The reelection campaign of President Barack Obama has set its crosshairs on Bain Capital.
The firm, which was co-founded by presumed Republican Party nominee Mitt Romney, is the subject of a new advertisement and website that showcases the firm’s investment in the now-bankrupt GS Industries.
A two-minute advertisement featuring interviews with former steel workers, all of whom are critical of Bain’s
In the advertisement, GS labor negotiator David Foster says: “Private equity is not, per se, bad. But what Bain Capital did was not capitalism, it was bad management. The decision makers were governed by a different set of rules than the rest of us played by.”
Along with GS Industries, the new website also targets Bain’s investments in medical diagnostics company Dade Behring and Stage Stores.
“We are not a political organization, and take no public position on any candidate. Mitt Romney retired from Bain Capital over 13 years ago, but we understand that in a political campaign our exemplary 28-year record will be distorted and complex business situations will be portrayed in a simplistic way,” Bain said in a statement on the ad.
The firm's $100 million investment in the company came at a time when the US steel industry was struggling, and that nearly half of all US steel companies went into bankruptcy, according to a statement.
The Romney campaign could not be reached for comment, but issued the following statement on its website: “We welcome the Obama campaign’s attempt to pivot back to jobs and a discussion of their failed record. President Obama has many questions to answer as to why his Administration used the stimulus to reward wealthy campaign donors with taxpayer money for bad ideas like Solyndra, but 23 million Americans are still struggling to find jobs.”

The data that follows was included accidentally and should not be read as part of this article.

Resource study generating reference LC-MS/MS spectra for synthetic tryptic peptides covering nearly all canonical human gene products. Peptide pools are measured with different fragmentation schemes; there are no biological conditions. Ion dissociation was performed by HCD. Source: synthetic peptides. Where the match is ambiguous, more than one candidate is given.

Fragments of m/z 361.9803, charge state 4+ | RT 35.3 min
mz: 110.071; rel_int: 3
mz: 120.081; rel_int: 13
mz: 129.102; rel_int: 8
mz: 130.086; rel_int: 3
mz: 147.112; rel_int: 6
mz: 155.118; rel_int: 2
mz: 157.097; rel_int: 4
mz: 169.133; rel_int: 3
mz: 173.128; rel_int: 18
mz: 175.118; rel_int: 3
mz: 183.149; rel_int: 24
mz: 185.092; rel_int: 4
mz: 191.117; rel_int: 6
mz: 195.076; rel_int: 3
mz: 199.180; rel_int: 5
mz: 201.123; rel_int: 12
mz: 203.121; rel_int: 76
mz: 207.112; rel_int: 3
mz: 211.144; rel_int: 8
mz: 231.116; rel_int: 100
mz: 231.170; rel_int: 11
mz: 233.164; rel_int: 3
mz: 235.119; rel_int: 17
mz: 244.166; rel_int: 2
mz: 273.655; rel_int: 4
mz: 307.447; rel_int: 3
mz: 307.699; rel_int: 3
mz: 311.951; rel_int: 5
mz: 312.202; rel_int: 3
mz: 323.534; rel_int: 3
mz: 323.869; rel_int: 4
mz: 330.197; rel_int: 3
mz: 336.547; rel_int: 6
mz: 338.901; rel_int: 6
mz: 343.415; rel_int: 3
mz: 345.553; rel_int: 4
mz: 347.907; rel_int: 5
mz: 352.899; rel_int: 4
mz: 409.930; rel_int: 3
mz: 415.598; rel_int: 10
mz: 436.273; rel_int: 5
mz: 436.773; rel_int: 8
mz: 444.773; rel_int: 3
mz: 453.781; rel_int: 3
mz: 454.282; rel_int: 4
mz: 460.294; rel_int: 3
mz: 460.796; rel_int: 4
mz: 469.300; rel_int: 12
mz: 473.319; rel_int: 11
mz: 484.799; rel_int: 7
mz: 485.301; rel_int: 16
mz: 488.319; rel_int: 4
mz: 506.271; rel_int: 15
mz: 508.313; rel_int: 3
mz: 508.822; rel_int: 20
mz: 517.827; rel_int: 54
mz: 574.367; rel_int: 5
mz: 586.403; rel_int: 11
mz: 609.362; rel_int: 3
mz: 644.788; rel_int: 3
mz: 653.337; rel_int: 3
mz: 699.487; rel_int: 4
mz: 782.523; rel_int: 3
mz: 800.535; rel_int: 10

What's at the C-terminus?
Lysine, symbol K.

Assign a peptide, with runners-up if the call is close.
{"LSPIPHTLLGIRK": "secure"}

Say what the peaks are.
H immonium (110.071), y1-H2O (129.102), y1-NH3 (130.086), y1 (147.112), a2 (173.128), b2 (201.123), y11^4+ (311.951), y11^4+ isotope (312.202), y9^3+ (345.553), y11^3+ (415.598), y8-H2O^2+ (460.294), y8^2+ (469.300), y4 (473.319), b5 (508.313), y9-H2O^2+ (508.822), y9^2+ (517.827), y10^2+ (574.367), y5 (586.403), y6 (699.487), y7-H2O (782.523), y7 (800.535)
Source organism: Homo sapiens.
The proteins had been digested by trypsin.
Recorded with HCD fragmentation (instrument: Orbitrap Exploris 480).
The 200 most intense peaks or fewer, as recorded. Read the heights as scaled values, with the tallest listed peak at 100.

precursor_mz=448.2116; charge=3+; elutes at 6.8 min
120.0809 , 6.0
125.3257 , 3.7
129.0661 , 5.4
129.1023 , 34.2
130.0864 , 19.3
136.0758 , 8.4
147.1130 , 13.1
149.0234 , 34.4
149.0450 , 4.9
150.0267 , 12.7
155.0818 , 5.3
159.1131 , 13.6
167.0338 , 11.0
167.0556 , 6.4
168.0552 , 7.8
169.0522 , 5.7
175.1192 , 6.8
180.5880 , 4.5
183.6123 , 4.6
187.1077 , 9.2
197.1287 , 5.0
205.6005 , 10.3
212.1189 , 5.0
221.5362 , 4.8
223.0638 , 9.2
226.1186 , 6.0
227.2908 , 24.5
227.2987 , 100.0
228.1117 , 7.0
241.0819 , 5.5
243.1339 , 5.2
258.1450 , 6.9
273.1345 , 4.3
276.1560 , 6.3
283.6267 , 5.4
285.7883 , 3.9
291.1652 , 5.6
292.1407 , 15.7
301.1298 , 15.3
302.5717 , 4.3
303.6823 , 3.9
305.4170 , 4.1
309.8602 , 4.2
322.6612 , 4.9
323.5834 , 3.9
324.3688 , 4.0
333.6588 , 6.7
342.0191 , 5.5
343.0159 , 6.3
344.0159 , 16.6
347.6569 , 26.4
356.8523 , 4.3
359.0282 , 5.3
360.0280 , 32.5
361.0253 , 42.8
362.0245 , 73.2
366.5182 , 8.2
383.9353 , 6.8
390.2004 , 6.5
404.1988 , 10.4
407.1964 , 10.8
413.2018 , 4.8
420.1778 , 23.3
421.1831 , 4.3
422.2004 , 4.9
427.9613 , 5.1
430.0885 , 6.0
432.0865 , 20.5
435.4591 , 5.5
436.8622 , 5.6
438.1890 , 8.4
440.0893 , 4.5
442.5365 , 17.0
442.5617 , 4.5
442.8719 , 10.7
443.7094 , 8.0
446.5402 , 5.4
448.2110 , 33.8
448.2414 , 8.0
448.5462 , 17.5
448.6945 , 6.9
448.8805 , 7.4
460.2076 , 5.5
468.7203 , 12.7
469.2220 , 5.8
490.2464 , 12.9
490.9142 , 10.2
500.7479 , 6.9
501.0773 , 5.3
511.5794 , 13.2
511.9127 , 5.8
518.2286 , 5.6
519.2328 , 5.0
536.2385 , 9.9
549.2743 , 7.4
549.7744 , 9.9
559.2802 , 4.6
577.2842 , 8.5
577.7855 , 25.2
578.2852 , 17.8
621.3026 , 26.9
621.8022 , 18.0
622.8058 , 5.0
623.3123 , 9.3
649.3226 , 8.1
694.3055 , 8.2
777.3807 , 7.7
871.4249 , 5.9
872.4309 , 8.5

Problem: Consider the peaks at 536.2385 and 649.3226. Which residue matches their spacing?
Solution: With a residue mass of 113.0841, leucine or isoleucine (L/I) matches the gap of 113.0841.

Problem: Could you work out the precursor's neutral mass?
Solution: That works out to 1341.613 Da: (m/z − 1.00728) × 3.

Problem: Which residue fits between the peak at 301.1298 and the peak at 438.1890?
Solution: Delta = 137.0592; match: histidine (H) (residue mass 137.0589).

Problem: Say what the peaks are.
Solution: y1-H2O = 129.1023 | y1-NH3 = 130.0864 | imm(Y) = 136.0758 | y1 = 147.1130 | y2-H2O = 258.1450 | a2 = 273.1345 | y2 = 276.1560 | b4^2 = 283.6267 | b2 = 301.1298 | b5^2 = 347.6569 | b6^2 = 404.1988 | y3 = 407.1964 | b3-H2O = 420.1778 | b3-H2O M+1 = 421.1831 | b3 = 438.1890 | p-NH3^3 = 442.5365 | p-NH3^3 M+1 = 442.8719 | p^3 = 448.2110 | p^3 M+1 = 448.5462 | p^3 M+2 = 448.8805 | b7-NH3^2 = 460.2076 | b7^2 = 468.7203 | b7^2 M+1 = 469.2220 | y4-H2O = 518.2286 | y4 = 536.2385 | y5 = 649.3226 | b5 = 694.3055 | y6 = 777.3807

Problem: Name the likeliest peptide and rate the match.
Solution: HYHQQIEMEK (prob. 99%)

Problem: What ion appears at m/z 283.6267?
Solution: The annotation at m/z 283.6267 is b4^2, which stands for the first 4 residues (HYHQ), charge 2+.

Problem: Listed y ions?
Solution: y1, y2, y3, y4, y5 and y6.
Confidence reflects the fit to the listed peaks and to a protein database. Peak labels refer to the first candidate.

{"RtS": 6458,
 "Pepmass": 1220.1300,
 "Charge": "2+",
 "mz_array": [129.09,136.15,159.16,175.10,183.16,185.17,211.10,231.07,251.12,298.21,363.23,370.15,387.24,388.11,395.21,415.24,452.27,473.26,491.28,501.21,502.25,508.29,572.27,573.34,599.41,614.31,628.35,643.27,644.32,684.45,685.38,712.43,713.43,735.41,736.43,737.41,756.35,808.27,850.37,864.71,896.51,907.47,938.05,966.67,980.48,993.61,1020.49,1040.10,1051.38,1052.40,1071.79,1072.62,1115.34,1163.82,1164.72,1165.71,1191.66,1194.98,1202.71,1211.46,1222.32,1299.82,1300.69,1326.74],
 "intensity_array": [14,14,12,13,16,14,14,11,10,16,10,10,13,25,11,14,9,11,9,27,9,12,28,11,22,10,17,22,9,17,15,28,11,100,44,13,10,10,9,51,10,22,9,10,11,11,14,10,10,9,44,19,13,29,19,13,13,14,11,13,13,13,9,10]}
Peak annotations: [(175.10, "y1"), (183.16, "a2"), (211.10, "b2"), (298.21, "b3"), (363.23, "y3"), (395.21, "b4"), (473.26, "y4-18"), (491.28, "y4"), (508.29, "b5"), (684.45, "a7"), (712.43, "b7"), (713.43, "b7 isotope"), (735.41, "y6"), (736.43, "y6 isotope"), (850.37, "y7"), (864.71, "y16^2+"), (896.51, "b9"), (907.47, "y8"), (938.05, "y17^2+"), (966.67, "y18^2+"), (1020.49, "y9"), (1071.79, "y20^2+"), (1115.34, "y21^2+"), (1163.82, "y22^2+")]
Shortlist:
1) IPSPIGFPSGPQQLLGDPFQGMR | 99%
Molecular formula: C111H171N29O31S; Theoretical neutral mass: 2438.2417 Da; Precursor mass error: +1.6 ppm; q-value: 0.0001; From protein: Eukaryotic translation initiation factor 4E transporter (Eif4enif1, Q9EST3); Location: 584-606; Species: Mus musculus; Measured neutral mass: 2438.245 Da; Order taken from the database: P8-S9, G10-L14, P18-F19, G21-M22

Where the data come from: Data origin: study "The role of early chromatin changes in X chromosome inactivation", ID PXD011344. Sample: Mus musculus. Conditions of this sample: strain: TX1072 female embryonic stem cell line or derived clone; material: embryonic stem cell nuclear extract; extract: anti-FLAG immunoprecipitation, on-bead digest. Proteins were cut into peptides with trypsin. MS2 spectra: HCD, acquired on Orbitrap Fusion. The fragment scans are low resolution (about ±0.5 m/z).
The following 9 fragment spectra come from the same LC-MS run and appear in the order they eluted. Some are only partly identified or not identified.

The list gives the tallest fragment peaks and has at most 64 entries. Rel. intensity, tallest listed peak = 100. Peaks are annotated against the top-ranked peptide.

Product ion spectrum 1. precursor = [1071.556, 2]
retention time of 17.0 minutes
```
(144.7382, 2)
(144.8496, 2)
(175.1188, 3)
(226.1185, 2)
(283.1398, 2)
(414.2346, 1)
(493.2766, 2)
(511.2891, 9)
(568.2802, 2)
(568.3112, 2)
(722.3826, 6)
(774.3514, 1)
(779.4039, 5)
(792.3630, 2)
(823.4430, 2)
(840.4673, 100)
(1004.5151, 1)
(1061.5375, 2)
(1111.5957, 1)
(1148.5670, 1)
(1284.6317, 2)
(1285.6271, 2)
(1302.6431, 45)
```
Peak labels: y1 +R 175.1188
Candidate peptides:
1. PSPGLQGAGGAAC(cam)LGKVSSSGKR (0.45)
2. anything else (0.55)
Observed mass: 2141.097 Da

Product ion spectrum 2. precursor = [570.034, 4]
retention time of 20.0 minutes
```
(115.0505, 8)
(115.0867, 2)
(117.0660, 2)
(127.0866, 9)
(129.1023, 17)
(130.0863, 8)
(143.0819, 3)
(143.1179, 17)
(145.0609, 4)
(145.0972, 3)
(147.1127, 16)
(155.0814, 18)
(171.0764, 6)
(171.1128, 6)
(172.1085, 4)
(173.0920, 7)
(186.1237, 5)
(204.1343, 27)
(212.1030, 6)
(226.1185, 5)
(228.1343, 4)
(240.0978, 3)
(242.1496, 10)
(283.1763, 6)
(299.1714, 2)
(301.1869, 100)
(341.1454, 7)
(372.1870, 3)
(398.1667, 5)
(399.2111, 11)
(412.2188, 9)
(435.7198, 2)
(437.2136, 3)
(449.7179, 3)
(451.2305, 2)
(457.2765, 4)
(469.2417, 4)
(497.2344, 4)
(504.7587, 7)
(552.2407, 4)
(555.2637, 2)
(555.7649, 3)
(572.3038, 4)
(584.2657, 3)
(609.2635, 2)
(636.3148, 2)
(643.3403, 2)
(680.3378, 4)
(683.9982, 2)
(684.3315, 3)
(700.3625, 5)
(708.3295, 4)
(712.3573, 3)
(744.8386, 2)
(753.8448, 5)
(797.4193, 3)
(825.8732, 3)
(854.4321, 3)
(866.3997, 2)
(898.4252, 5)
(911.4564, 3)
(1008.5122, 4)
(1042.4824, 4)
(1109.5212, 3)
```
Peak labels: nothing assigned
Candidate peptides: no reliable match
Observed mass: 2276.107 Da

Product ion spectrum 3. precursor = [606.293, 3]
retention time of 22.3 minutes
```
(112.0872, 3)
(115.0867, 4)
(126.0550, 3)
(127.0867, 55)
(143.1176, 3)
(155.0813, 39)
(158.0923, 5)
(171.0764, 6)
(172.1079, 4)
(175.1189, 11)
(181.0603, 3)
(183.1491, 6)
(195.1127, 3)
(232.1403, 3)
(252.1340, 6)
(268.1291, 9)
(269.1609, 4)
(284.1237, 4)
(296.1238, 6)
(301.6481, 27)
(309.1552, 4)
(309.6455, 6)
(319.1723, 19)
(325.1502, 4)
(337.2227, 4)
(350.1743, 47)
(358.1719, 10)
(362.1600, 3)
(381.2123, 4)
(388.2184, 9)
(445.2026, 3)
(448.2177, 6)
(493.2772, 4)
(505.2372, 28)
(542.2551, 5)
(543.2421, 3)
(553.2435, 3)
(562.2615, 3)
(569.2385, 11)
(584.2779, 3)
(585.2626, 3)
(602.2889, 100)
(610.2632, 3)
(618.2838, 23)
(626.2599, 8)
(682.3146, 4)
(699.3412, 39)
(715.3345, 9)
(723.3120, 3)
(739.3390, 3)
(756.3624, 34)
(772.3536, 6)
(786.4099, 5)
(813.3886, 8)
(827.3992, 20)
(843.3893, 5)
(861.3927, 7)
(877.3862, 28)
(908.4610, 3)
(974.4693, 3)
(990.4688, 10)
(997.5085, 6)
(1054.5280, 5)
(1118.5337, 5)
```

The Obama campaign did not respond to requests for comment.
Romney’s background in private equity has been a mixed blessing over the course of his political career. While the former Massachusetts Governor has been quick to tout his background as a successful businessman and a jobs creator, his track record also includes several high-profile instances of layoffs and difficult restructurings, which have provided fodder for his opponents over the years.
What [attacking his PE background] tends to do is, if the Obama campaign goes in that direction, then it’s going to be a debate about Romney and business and I don’t know if that’s necessarily a debate they want to have.
In a recent interview with Private Equity International, Devine cautioned against engaging Romney too intensely on private equity, as he’s made great strides as a campaigner since 1994.
“Romney’s been around a couple of times now. And he’s been through a pretty grueling primary process. And I think the arguments against him, that the President and his campaign are going to make, are not going to centre on what Romney did or didn’t do as an investment banker or something involved in banking. I think that’s going to be a piece of the story,” Devine said.
“What [attacking his PE background] tends to do is, if the Obama campaign goes in that direction, then it’s going to be a debate about Romney and business and I don’t know if that’s necessarily a debate they want to have.”